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According to a British-era document from the Manipur State Archives, 23 men, including King Kulachandra and his brothers, were transported for life to the Andamans. While some died there, Kulachandra was released and shifted elsewhere before his death. The 23 are considered war heroes in Manipur. That is why Mount Harriet is an important symbol of the Anglo-Manipur War of 1891.

Manipur this season has got a reason to celebrate after the Centre renamed the Andaman and Nicobar Islands' 'Mount Harriet', as 'Mount Manipur' in the honour of Manipur's Maharaja Kulchandra Dhwaj Singh and 22 other freedom fighters who were imprisoned in the cellular jail also known as the Kalapani.


The announcement was made by the Union Home Minister Amit Shah while he was addressing a public function at Port Blair in Andaman and Nicobar Islands. The Union Government also announced that it will assist the Manipur state government in constructing a memorial site at Mount Manipur in Andaman & Nicobar Islands.

About Mount Harriet

Mount Harriet is the third highest peak in the Andaman and Nicobar Islands, and served as the summer headquarters of the Chief Commissioner during British Raj. It is believed to be named after British artist and photographer, Harriet Christina Tytler, who was the wife of Robert Christopher Tytler, a soldier who served in the British Indian Army. Between 1862 and 1864, Tytler was the superintendent of the penal colony at Port Blair.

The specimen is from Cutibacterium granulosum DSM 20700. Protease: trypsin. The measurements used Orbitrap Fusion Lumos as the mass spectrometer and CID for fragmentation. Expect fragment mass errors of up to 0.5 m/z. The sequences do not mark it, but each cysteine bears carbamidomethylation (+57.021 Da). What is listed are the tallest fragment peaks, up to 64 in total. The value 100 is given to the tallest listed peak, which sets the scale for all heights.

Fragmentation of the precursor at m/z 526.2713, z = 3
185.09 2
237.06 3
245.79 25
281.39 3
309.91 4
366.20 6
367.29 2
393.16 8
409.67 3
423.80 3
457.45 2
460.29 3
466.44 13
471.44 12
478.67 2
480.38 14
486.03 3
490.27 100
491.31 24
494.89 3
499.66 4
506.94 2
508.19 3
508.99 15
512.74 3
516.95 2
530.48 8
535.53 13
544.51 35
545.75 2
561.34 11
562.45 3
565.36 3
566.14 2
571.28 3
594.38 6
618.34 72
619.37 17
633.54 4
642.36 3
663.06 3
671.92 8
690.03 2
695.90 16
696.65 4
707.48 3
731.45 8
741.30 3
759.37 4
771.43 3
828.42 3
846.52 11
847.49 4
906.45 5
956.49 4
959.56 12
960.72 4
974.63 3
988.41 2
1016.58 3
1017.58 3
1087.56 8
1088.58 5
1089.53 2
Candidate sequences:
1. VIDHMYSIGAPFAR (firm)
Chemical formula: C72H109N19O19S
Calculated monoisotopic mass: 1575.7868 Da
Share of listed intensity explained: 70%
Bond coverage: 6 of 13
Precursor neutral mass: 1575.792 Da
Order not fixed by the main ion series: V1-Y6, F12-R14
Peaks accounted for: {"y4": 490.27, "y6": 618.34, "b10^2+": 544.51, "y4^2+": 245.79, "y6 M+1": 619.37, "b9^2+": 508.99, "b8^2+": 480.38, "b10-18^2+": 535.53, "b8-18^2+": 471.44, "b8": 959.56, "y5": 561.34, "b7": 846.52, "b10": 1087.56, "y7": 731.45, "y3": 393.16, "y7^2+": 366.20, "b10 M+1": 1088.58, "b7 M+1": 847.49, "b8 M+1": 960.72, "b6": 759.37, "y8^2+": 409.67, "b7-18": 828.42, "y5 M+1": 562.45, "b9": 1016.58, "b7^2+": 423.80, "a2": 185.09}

District officials from South Andaman said Mount Harriet houses a colonial bungalow, which now functions as a forest guest house. Close by is the Mount Harriet National Park known for its wide variety of birds.

The significance of Anglo-Manipur War of 1891

In 1825, after seven years of occupation of the Tibeto-Burman kingdom of Manipur by the Burmese kingdom of Ava, the army of the East India Company and an army of Manipuri princes called the Manipur Levy joined forces to expel the Burmese. The subsequent Treaty of Yandabo of 1826 recognised the independence of Manipur.

The kingdom became a buffer state between the British and the Burmese. In 1834, under the regency of Crown Prince Narasingh, the Political Agency of Manipur was instituted by the British as a medium of communication between the East India Company and Manipur about the frontier between Manipur and Burma. The function of the Political Agent was dependent on the will and pleasure of the Maharaja of Manipur. British records described him as a British officer under Manipur surveillance.

The 1850s and the 1860s, however, saw a series of succession wars after the death of the popular and able Maharaja Narasingh in 1850. The instability led the British to provide a unilateral guarantee of protection of Manipur in 1865 by declaring Maharaja Chandrakirti Singh as an “Asiatic power” in alliance with the Queen of Britain.


In 1874 Chandrakirti and Lord Northbrook, Viceroy of India, reaffirmed the Anglo-Manipuri treaty of 1833. In 1886, the powerful and friendly Chandrakirti died and the British annexed Upper Burma as well. The weakened Manipur’s importance as a buffer state for the British came to an end. But the kingdom remained strategically important as it was located between Burma and Assam, two important possessions of the British Empire.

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